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Personalized Cancer Care, Tumors and You

The dawn of personalized cancer care, a mere dozen years since decoding the human genome, has ushered in new prognostic tools, predictive assays, and ways to identify DNA that has gone awry.

Targeted therapies are being developed based upon incredible amounts of data we are collecting, much of which we still don’t know how to decipher. As we undertake to understand the clinical significance of each discovery, remarkable agents such as immunotherapies, monoclonal antibodies, kinase inhibitors, vaccines and hormonal therapies are becoming widely used.

However, it is clear that most of these therapies, including our conventional array of treatments—chemotherapy, radiation therapy and surgery—are focused on tumors and the pathways to best reach and stop them.

Critical as it is for clinical focus on the cancer burden itself, it is time for modern oncology to also look beyond the tumors. (tweet this)

Tumor + Host Environment = The Whole Patient

As cancer treatment becomes more targeted, with less toxicity, fewer side effects and reduced collateral damage, there is a profound need for oncologists, primary care physicians and practitioners across disciplines to also focus more on the host: the patient.

The tumor microenvironment comprises the biochemical setting in which cancer cells live or die. There is a close relationship between the tumor and the surrounding microenvironment; constant interaction between the two.  Per Wiki:

The tumor microenvironment is the cellular environment in which the tumor exists, including surrounding blood vessels, immune cells, fibroblasts, bone marrow-derived inflammatory cells, lymphocytes, signaling molecules and the extracellular matrix.  The tumor and the surrounding microenvironment are closely related and interact constantly.  Tumors can influence the microenvironment by releasing extracellular signals, promoting tumor angiogenesis.

Integrative Oncology Focuses on the Host

Just like no two tumors are exactly alike, the tumor micro-environment of each patient differs. It is my view that a truly comprehensive approach to personalized cancer care must identify a patient’s unique tumor type within the larger context of the host’s unique psychological, emotional, physical and environmental conditions.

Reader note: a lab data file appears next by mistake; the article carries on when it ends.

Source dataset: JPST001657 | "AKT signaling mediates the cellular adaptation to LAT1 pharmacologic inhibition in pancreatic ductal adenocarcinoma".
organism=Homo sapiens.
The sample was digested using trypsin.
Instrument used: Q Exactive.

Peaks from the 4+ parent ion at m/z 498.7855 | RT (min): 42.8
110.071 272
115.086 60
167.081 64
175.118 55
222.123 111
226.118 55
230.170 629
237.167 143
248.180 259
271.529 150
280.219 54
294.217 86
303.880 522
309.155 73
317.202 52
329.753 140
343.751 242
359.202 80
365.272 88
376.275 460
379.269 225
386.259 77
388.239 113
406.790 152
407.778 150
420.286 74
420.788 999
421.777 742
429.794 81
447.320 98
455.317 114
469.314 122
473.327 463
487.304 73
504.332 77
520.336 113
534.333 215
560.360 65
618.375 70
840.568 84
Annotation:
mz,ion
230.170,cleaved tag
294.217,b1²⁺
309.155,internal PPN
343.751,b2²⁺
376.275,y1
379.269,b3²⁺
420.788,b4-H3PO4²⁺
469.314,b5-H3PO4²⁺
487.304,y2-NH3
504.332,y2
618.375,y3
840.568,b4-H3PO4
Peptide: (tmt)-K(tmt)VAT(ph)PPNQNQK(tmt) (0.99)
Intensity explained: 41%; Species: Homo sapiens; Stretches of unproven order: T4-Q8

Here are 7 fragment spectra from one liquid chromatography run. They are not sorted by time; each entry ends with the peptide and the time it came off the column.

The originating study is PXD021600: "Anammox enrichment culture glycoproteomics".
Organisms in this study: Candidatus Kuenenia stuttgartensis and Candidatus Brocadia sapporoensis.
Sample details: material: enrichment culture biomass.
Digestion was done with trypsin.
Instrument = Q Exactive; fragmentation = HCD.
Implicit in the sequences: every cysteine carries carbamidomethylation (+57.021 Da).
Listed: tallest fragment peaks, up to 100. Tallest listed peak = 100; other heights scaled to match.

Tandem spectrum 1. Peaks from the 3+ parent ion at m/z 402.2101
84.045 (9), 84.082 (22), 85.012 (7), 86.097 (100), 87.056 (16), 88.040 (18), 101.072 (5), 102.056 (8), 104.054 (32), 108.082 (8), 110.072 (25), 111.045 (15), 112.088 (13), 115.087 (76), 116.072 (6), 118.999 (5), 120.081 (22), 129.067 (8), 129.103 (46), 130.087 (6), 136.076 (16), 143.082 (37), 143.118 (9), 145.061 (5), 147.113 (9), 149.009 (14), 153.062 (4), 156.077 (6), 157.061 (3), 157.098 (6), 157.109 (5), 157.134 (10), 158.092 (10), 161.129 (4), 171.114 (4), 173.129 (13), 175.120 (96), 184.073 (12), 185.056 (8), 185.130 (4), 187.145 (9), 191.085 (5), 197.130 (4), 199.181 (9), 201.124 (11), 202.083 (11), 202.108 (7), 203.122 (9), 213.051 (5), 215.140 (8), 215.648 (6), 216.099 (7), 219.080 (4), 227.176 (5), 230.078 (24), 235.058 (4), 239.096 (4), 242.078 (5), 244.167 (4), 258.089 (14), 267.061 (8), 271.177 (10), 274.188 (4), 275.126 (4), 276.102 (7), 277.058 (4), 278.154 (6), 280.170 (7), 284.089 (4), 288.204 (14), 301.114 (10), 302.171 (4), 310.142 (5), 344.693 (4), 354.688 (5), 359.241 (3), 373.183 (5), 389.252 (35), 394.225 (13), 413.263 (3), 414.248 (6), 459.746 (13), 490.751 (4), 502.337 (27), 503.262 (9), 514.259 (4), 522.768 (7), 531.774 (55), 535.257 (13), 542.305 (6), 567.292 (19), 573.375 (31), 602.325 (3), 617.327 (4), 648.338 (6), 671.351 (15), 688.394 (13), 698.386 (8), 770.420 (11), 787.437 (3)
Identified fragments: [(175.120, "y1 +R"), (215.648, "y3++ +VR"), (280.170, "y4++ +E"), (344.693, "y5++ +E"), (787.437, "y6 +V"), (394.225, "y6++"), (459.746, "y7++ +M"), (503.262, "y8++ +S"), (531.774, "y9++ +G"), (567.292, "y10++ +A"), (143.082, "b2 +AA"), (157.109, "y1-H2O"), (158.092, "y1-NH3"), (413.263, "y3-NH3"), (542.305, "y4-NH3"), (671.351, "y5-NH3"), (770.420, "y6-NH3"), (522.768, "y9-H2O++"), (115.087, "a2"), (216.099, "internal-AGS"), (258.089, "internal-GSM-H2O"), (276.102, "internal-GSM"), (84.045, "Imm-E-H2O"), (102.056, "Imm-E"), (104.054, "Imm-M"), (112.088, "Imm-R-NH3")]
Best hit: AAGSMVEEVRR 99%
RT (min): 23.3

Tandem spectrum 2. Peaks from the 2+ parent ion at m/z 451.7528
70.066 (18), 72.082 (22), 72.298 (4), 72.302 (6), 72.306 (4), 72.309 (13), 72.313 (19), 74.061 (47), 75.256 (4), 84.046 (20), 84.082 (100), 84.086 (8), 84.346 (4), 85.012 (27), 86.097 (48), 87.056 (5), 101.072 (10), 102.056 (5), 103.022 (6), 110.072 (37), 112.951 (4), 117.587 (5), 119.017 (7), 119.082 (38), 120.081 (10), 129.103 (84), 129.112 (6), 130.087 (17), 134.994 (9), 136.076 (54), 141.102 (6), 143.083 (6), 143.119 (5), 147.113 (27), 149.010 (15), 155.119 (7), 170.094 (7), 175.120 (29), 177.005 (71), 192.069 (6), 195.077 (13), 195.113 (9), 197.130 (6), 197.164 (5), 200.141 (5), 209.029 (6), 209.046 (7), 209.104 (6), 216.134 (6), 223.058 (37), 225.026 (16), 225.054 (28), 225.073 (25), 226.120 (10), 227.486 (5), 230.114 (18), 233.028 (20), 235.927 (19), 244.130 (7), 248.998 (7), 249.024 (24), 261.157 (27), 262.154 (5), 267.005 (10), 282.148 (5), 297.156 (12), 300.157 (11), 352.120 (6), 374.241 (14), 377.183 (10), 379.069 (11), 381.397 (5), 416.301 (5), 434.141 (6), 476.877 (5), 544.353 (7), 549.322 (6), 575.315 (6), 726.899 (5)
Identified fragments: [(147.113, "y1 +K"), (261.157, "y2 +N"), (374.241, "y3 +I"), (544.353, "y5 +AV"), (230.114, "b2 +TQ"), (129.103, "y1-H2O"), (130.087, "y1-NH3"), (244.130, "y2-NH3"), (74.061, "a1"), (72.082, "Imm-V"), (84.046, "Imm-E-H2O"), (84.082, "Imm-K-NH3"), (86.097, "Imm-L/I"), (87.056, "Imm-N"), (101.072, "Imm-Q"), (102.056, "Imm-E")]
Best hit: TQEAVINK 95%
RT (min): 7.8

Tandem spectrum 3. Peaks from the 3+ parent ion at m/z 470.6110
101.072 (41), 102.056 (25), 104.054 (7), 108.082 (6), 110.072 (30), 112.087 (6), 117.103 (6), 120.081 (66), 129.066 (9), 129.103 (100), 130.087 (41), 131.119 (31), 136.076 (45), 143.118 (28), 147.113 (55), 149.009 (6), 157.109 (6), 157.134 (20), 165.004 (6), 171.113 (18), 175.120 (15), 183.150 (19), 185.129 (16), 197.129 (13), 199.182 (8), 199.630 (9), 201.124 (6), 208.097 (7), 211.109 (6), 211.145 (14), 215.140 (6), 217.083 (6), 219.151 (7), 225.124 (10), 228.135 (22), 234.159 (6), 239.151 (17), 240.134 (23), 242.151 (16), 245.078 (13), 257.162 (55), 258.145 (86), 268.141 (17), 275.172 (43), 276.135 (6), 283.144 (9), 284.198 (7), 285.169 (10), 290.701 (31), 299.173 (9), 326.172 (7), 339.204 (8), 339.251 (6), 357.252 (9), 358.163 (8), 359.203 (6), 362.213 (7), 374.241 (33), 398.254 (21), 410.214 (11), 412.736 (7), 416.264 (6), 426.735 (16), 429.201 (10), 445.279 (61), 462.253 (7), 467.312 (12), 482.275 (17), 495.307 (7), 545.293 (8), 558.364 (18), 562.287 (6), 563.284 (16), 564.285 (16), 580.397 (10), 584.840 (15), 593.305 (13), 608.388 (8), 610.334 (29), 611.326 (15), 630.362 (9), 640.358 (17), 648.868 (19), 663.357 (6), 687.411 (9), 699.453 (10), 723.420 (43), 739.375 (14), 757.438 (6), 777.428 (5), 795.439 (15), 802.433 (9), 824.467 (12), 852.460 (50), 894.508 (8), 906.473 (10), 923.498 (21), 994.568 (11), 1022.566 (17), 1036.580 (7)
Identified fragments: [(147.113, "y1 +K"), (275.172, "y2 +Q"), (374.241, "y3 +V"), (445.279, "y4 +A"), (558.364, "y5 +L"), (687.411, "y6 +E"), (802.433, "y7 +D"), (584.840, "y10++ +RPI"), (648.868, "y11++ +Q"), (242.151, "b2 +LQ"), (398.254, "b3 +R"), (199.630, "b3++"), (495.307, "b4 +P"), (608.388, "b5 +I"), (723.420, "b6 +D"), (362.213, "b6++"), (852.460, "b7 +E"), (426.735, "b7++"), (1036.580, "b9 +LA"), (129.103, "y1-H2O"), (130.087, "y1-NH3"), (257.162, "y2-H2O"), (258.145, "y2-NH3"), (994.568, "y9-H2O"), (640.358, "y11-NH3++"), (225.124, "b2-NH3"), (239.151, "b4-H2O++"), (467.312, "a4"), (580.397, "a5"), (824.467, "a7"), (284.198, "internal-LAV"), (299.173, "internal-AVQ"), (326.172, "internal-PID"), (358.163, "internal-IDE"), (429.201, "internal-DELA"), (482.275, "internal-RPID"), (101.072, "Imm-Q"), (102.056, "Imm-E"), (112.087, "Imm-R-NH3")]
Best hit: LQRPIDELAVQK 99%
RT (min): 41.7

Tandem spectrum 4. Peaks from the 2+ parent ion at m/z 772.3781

Integrative oncology focuses on the whole patient—mind, body and spirit—and, when approached comprehensively, includes the core tenets of lifestyle medicine to induce behavioral change, such as:

  • Dietary changes that eliminate processed foods and sugars and emphasize whole foods, specific cold water fish, wide array of colorful vegetables, and whole grains.
  • Select supplementation using nutraceuticals to address deficits in nutrient levels and target various biomarkers including inflammation and oxidative stress.
  • Physical activity customized to one’s condition, ability and interest.
  • Stress reduction tools and methods to relax a patient and keep them ‘present’, such as deep breathing exercises and the teachings of mindfulness-based stress reduction techniques.
  • Restorative sleep often made possible by the implementation of stress reduction techniques.

When incorporated as part of an integrative oncology program these changes can positively influence the host environment. Today there is a significant and growing body of medical literature that suggests these core modifications impact the biological environment and create a setting that is less hospitable for cancer to live.

Above all, incorporation can typically help with a patient’s overall quality of life upon diagnosis, during active treatment, and along the road of cancer survivorship.

Every Patient as an n of 1

Modern personalized cancer care, including the best technology, targeted therapeutic agents and incorporation of integrative oncology, allows us to move beyond just the tumors to focus on the whole patient.

Regardless of our cancer diagnosis, we are all unique. Your cancer care program will not mirror my personal approach to a ‘terminal’ diagnosis 25 years ago. Nor should it.

It’s your empowered choice, with the guidance of an oncologist and other medical professionals of your choosing, to design a personalized cancer care approach most suitable for you to become your own n of 1.